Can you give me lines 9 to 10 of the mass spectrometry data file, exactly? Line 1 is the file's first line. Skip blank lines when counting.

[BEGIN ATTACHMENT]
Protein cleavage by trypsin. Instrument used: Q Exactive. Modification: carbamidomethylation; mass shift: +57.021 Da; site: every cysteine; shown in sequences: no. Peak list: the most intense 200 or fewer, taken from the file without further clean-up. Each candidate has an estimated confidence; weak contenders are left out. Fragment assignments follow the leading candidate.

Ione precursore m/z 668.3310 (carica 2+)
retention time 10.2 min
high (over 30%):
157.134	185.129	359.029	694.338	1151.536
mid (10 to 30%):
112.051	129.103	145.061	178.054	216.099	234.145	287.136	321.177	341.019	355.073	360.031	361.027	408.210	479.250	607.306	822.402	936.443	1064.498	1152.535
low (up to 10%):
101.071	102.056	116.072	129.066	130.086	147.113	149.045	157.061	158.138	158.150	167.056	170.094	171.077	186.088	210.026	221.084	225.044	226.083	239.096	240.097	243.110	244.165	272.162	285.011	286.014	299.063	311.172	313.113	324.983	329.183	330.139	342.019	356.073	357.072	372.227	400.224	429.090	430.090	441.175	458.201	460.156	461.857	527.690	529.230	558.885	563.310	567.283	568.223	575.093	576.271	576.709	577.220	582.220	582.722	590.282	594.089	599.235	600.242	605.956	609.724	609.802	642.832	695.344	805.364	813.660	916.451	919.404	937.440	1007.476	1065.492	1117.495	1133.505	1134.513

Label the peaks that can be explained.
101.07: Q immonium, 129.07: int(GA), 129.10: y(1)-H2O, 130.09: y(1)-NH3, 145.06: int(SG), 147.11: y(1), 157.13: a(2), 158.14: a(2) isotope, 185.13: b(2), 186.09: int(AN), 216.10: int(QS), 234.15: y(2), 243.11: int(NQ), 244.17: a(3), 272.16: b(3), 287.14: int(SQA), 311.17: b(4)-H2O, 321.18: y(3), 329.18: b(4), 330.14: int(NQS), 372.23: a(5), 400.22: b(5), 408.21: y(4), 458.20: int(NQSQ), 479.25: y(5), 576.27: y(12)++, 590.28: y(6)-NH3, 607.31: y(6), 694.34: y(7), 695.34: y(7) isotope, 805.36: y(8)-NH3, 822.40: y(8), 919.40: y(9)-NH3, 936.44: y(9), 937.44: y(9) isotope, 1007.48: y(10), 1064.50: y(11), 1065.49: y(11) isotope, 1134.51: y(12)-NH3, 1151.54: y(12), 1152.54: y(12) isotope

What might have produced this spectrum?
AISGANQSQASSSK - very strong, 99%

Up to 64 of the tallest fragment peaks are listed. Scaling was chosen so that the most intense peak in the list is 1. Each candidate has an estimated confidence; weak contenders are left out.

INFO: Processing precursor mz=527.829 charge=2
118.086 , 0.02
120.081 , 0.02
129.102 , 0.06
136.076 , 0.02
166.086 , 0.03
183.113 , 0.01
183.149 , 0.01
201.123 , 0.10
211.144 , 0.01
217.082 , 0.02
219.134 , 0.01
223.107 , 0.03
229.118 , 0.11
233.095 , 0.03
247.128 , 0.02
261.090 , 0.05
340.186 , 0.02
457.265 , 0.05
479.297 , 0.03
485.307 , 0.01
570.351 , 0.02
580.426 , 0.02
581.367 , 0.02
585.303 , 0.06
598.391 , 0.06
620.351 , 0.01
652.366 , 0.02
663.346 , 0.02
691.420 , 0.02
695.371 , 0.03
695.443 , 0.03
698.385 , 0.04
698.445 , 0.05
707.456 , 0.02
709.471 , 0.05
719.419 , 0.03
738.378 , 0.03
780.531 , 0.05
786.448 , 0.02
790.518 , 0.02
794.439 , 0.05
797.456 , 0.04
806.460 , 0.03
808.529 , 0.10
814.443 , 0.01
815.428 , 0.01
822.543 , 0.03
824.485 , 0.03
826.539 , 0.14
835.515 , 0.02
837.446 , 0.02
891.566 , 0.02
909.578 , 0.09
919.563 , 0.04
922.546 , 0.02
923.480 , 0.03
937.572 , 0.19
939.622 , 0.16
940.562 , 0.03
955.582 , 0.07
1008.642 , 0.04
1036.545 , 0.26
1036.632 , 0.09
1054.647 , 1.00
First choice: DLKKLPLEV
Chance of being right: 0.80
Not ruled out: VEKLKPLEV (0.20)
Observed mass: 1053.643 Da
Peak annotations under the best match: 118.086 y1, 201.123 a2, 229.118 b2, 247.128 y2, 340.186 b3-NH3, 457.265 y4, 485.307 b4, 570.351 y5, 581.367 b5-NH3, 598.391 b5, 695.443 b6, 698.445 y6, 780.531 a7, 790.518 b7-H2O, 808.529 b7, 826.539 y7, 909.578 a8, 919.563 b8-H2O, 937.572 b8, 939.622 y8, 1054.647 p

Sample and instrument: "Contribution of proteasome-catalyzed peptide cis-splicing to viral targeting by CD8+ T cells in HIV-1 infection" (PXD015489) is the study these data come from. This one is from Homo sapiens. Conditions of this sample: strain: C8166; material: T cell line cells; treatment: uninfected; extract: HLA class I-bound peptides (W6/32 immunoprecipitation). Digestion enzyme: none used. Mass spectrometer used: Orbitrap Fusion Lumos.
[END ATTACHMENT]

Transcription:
101.071	102.056	116.072	129.066	130.086	147.113	149.045	157.061	158.138	158.150	167.056	170.094	171.077	186.088	210.026	221.084	225.044	226.083	239.096	240.097	243.110	244.165	272.162	285.011	286.014	299.063	311.172	313.113	324.983	329.183	330.139	342.019	356.073	357.072	372.227	400.224	429.090	430.090	441.175	458.201	460.156	461.857	527.690	529.230	558.885	563.310	567.283	568.223	575.093	576.271	576.709	577.220	582.220	582.722	590.282	594.089	599.235	600.242	605.956	609.724	609.802	642.832	695.344	805.364	813.660	916.451	919.404	937.440	1007.476	1065.492	1117.495	1133.505	1134.513

Label the peaks that can be explained.